scopchanov scopchanov - 1 year ago 69
C++ Question

D-pointer and composition classes in a shared library

I am creating a shared library in Qt5 C++. To allow future updates preserving the binary compatibility I would like to use the d-pointer technique. However, I don't know how to apply it when there is a composition of classes. The examples I've found, including the one here, explain only the case of class inheritance. My question is

Do I need to make a corresponding private class for each class in the
library (myLib, B and C) or only for the main one (myLib) and how to access them later?

Here is my setup and the desired functionality without the private classes:


#include "B.h"

class myLib;
B *getB(int n);

QList<B *> m_b;


#include "C.h"

class B;
C *getC(int n);
QList<C *> m_c;


class C;
int getVar();
int m_var;

And somewhere in the main app:

myLib *m_lib = new myLib();
int k = m_lib->getB(4)->getC(2)->getVar();

Answer Source

From the linked: The problem "Never change the size of an exported C++ class".
The solution: "The trick is to keep the size of all public classes of a library constant by only storing a single pointer. This pointer points to a private/internal data structure that contains all the data.".

As long as your class is not shown to the consumers of your lib, feel free to go D-pointerless. By "shown to the consumers" I mean "with their full definition made available by declarations in the headers meant to be included by the consumer code". Perhaps the terms public/private are suffering from a 'semantic overload' here, let's use the 'exposed'/'opaque' (see the ** footnote)

In your example, both B and C are exposed, so they must be available "by pointers only".

The same goes about myLib class. What is worse: instances of myLib can be obtained by value, because the constructor is public. This means I can do something like:

myLib libObj;

which will make impossible to have "drop in replacements, no recompilation needed" from the future releases of myLib.

I suggest forcing the consumers go through factory method to obtain instances of myLib (or with a 'singleton'). Something on the line of:

class myLib {
  myLib() {


  static myLib* createInstance() {
    return new myLib();

** As an example "exposed/opaque declaration" - the class B is expose to the library consumer (which will know B-s will have.. ahem... private parts), but about class M the consumer knows only that it exists and the library will provide pointers to it:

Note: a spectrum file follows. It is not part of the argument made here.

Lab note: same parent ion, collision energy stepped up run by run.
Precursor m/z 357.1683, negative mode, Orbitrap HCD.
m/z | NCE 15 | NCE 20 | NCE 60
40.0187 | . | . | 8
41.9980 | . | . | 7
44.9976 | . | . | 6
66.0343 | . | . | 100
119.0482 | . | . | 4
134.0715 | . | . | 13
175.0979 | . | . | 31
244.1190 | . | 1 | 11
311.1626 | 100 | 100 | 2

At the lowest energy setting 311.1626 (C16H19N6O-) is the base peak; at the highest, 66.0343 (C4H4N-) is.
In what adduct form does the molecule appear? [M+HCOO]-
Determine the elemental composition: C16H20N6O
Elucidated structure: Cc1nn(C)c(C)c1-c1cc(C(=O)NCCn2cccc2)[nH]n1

file "myLib.hpp"

// M_type is a pointer to a class and that's all you,
// the consumer, need to know about it. You give me an M_type
// and ask specific questions about it and you'll
// get the details or access to data I choose to
// make available to you
typedef class M * M_type; 

// Dear the library consumer, this class is public to you.
// You know I'm keeping a list of M_type, even if you also know
// you'll never get you hands directly on that list, because
// it has a private access. But having this information,
// **you can compute the sizeof(B)**.
class B {

  M_type getM(int n);

  const M_type getM(int n) const;

  // that is one of the "questions" you can ask about an M_type
  const char* getMLabel(const M_type var) const;

  // I'm providing you with access to something that allows
  // you to modify the amount stored by an M_type,
  // even if you don't know (and never will) how
  // I'm storing that amount
  int&        getMAmount(M_type var);

  // You don't need to know how to create M-s, I'll
  // be doing it for you and provide the index of the created
  // M_type. Ask me with getM to get that pointer.
  inr  registerM(const char* label, int amount);

  QList<M_type> ems;

Somewhere, deep inside the library code, there will exist a header that defines what class M is, and myLib.cpp will include it, but that header will be used only to compile the library and never provided with myLib binary releases. As such, class M is opaque (as opposed to exposed) for the library consumer.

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